Newspaper Article Archive of
A number of ordinance updates were passed on the first reading by the Wellman City Council on Monday, Nov. 5.
Most of the updated ordinances pertain to the operation of various types of small vehicles in the city.
Changes to the city’s golf cart ordinance (Chapter 78) include an age restriction that is different from what the Council originally approved.
At the Oct. 1 council meeting, there was a lengthy debate over the age requirement.
A poll of council members showed a 3-2 split over the issue, with three members in favor of allowing people with school permits to operate golf cars and two preferring to set a minimum age of 16 with a valid driver’s license.
At the Nov. 5 meeting, though, City Administrator Kelly Litwiller said that after some more research, it was discovered that state law requires golf cart operators on streets to be a minimum of 16 years old with a valid driver’s license.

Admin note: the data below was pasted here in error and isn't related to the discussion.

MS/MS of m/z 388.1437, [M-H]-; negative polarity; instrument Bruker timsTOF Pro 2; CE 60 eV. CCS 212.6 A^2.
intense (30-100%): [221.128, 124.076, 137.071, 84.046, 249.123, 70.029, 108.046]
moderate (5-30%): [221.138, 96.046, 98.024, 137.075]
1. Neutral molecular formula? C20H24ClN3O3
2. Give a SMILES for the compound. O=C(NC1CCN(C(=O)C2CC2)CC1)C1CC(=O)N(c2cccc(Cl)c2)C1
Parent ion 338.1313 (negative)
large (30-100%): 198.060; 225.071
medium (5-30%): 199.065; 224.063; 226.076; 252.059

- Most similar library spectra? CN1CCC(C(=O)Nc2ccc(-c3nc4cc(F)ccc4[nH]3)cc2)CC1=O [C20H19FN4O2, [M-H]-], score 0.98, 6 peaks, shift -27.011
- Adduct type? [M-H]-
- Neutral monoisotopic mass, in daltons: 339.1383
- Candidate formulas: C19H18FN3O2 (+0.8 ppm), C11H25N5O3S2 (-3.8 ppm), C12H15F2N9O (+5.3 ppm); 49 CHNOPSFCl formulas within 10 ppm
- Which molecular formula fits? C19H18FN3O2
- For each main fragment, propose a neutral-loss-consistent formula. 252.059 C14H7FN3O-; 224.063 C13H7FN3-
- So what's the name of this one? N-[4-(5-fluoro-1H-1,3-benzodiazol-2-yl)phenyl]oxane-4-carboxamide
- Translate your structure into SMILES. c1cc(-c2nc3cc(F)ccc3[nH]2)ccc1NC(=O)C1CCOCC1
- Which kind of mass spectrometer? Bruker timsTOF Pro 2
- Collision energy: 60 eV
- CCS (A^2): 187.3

The amended ATV ordinance (Chapter 75) sets operating times between dawn and dusk, with exceptions for “emergency situations, loading and unloading items from a transport trailer and snow removal.”
The ordinance pertaining to small vehicles (Chapter 77) clarifies that separate ordinances govern the operation of ATVs and golf carts. Small vehicles under this ordinance include scooters, lawn tractors and motorized wheelchairs.
Another change is the raising of the fine for violations. The first offense will now cost a violator $100, up from $50. Subsequent offenses are raised to $250, up from $100.
Another ordinance amendment pertains to parking regulations (Chapter 69).
Parking in any of the city’s park parking lots would now be banned from 10 p.m. to 6 a.m. unless the city grants special permission.
The ordinance will also ban semi truck and/or trailer parking on city streets or right-of-way.
The final ordinance amendment was made necessary with the Legislature’s passage of a bill stating that a defendant facing jail time for any offense must be provided legal counsel.
As a way to save money providing legal defense, cities around the state have been amending ordinances changing simple misdemeanors to municipal infractions in order to remove the possibility of jail time for minor offenses.
The second reading of the ordinances will be during the Monday, Nov. 19 Council meeting.
Mayor Ryan Miller said that the Council has the option of waiving a third reading.
“I would like to do all three readings because I think this will be controversial,” Council member Bob Freeman said.
Miller said that decision would be made at the Nov. 19 meeting.